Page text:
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TANF (Temporary Assistance for Needy Families):

Federal Program designed to provide assistance and work opportunities to needy families by granting federal funds and wide flexibility to states for the purpose of developing and implementing their own welfare programs.  TANF is the successor aid program established by the federal government in 1996 to replace Aid to Families with Dependent Children (AFDC), also known as Welfare.  Refer to AFDC.

Temporary Restraining Order:

A pretrial order compelling a party to do something, or prohibiting certain actions or activities. Upon motion, courts may issue temporary orders at any time from the initial filing of a case to time of trial. A Temporary Restraining Order (TRO) is usually issued to provide continued child/ spousal support before trial, preserve marital assets, such as restricting borrowing and spending, or to restrain one of the parties from returning to the marital home, or from harassing the other party.  Refer to Pendente Lite, Attachment, Motion to Vacate Marital Home.

Temporary Spousal Support:

A type of alimony that lasts for a short, specific period of time, usually not more than one (1) to two (2) years, and often awarded as an interlocutory order of continued spousal maintenance or financial child support to be accomplished while the case is pending.  Temporary support may be awarded when the persons involved are on almost equal ground but due to certain circumstances one person may need immediate financial assistance in order to restore their ability to set up a household and return to the workplace. Refer to Pendente Lite, Alimony, Lump Sum, Permanent or Rehabilitative Spousal Support.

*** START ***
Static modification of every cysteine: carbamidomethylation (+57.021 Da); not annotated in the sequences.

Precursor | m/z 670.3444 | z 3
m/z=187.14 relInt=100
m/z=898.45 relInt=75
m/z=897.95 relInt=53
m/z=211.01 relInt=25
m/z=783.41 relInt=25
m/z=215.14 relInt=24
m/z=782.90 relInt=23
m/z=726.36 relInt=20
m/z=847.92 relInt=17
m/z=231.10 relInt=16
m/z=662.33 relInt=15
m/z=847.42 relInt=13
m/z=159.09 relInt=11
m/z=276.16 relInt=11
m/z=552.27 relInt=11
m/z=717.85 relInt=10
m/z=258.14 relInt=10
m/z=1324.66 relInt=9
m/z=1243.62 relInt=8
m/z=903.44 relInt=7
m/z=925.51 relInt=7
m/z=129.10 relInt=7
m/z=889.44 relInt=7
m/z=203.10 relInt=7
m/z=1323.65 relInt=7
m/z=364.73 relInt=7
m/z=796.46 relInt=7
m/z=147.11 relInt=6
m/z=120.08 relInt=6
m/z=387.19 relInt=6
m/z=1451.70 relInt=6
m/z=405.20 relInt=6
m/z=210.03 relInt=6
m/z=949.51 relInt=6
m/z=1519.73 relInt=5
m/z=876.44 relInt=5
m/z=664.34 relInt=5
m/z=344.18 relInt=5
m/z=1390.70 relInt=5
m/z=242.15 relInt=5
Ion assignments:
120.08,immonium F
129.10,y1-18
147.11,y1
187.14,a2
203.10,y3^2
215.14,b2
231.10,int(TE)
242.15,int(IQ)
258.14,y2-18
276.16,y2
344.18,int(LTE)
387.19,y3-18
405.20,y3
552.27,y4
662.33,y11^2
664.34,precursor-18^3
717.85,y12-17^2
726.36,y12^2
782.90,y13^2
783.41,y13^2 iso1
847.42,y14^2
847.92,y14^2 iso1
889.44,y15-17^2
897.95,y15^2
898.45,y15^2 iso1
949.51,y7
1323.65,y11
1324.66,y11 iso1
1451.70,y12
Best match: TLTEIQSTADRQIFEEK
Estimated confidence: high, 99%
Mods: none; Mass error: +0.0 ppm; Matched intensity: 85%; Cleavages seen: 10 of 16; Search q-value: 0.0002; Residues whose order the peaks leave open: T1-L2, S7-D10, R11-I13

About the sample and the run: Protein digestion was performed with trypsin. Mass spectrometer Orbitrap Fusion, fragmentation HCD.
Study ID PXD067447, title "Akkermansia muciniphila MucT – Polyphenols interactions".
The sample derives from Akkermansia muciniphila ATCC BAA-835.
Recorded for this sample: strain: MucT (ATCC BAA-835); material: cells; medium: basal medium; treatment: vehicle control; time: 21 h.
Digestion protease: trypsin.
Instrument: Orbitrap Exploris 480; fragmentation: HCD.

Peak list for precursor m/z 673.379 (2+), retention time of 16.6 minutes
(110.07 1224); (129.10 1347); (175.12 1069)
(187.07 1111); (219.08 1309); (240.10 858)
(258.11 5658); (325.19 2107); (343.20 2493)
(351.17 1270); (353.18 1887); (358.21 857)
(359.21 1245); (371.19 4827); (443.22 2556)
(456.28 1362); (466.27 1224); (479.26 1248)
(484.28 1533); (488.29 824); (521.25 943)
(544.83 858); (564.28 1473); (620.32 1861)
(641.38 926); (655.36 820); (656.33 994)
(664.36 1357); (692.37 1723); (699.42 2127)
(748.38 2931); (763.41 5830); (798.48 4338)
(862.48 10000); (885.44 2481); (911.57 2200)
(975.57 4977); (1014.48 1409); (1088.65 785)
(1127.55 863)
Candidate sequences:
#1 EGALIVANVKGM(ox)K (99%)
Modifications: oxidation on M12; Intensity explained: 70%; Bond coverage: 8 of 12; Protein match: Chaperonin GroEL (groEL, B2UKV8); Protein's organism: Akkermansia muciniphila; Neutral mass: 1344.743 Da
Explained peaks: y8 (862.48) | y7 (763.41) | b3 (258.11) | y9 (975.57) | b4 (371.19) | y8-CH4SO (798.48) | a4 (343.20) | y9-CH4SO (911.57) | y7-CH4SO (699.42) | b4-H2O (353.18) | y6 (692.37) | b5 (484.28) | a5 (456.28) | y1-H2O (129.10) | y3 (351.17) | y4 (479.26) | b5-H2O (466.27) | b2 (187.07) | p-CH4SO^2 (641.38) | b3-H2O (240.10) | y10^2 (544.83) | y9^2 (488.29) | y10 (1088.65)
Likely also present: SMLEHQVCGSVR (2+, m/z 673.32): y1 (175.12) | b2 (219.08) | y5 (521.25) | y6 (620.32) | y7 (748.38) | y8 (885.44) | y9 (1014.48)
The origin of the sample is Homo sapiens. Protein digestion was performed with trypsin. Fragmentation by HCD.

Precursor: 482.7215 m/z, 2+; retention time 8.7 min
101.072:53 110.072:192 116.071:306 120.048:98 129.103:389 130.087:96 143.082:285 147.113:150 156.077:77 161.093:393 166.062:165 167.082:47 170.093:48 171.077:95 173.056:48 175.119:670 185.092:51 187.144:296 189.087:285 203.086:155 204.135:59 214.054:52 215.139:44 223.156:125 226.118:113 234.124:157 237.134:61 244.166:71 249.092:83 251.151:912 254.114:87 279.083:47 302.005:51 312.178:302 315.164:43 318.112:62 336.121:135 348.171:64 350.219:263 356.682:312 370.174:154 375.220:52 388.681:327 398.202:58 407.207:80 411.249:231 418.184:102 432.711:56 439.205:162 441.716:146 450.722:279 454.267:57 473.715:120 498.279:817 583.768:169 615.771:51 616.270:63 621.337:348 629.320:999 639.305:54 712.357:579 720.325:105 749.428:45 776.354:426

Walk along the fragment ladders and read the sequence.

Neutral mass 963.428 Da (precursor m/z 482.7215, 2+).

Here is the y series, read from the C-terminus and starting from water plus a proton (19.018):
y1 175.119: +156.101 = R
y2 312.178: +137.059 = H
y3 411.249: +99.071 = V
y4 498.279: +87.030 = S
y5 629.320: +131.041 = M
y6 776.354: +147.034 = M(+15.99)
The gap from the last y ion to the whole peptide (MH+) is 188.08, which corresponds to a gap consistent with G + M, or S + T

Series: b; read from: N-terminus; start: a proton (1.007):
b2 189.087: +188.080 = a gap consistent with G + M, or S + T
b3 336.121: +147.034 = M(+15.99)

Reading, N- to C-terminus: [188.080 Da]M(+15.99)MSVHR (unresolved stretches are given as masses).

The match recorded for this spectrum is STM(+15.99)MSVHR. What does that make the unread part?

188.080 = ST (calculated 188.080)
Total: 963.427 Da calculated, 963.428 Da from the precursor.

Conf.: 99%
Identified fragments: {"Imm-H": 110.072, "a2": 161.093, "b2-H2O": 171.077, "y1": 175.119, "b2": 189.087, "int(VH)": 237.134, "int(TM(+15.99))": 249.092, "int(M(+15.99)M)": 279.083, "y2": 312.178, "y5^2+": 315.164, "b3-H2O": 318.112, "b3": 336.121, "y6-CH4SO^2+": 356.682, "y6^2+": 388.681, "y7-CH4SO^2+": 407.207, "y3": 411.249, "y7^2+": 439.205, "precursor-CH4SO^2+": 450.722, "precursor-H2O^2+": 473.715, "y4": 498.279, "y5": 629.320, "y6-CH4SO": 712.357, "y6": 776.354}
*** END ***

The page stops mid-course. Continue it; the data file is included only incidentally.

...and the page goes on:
Temporary Statute:

An act of the legislature which is limited in its duration at the time of enactment, but continues in force until the time of its limitation has expired, unless sooner repealed.  Refer to Statute, Public Statute, Private Statute, Declaratory Statute, Perpetual Statute, Affirmative Statute, Negative Statute, Penal Statute, or Classifications of Law.

Tenancy by the Entirety:

The manner in which jointly owned real estate is usually held by married couples. The surviving spouse, if the parties were married at time of death, becomes the sole owner of the entire estate.  Tenancy by the entirety can be terminated during their lifetime only by joint action of the parties.

Tender Years Presumption:

A legal perspective held by jurisdictions that mothers should be primarily favored for custody because young children (generally up to age 7) were believed to have a greater need of their mothers to help nurture them after a divorce considered the “tender years”.  This presumption has generally changed to the doctrine of “best interest of the child”.  Refer to Maternal Preference or Best Interest of the Child.

Termination of Parental Rights: